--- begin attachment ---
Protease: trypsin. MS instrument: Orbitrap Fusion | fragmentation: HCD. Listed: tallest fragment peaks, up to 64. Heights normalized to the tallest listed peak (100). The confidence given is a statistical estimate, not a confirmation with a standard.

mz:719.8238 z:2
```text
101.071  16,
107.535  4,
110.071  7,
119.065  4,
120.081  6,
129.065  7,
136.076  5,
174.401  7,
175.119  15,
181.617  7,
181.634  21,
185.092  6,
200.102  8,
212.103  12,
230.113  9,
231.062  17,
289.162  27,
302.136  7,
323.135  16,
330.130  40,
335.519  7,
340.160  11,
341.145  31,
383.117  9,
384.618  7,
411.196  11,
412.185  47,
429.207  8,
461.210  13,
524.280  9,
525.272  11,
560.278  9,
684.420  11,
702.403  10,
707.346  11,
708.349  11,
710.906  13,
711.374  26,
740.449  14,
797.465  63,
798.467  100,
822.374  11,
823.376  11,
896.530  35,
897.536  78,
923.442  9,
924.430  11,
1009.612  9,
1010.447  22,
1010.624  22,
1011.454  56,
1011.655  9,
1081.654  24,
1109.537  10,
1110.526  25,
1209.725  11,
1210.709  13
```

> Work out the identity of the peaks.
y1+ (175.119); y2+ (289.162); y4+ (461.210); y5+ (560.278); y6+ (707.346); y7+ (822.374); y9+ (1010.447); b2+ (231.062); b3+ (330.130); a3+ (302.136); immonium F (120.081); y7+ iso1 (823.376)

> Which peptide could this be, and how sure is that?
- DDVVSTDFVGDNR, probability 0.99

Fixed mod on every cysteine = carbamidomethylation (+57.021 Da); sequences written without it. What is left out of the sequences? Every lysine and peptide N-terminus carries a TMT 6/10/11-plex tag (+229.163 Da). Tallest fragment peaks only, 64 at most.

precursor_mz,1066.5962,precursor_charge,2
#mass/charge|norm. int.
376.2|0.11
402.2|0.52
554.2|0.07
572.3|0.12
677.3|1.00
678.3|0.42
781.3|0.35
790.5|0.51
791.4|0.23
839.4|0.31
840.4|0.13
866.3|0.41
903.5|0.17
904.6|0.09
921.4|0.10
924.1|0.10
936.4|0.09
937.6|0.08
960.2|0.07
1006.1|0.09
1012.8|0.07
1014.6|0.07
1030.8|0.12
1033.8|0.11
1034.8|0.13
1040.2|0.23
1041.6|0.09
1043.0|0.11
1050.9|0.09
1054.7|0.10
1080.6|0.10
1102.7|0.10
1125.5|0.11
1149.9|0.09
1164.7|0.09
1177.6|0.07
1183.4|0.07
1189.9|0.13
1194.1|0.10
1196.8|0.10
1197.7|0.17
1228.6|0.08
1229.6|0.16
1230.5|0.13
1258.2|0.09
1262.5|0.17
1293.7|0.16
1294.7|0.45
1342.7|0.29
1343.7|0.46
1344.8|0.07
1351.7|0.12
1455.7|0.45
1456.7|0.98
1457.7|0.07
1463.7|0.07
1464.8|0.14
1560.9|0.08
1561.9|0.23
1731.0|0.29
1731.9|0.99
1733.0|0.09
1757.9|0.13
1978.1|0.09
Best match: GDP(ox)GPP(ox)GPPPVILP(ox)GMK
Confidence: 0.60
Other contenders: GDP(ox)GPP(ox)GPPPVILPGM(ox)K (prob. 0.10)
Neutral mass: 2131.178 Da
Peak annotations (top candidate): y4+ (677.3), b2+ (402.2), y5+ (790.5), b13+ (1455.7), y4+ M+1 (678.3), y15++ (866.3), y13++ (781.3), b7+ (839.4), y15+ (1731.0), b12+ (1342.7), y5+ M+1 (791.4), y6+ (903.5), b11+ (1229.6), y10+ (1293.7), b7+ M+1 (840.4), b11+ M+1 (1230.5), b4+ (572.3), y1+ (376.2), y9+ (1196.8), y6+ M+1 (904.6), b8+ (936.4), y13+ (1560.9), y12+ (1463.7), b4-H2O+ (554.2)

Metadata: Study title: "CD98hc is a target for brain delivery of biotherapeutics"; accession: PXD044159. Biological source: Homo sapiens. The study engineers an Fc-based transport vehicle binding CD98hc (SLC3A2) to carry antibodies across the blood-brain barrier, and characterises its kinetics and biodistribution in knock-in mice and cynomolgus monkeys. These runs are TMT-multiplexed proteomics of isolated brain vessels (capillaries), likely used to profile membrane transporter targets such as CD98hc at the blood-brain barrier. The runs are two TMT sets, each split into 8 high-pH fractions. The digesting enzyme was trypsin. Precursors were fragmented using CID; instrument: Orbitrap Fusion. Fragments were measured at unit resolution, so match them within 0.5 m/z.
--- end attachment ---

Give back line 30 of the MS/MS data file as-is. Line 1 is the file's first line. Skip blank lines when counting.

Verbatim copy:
412.185  47,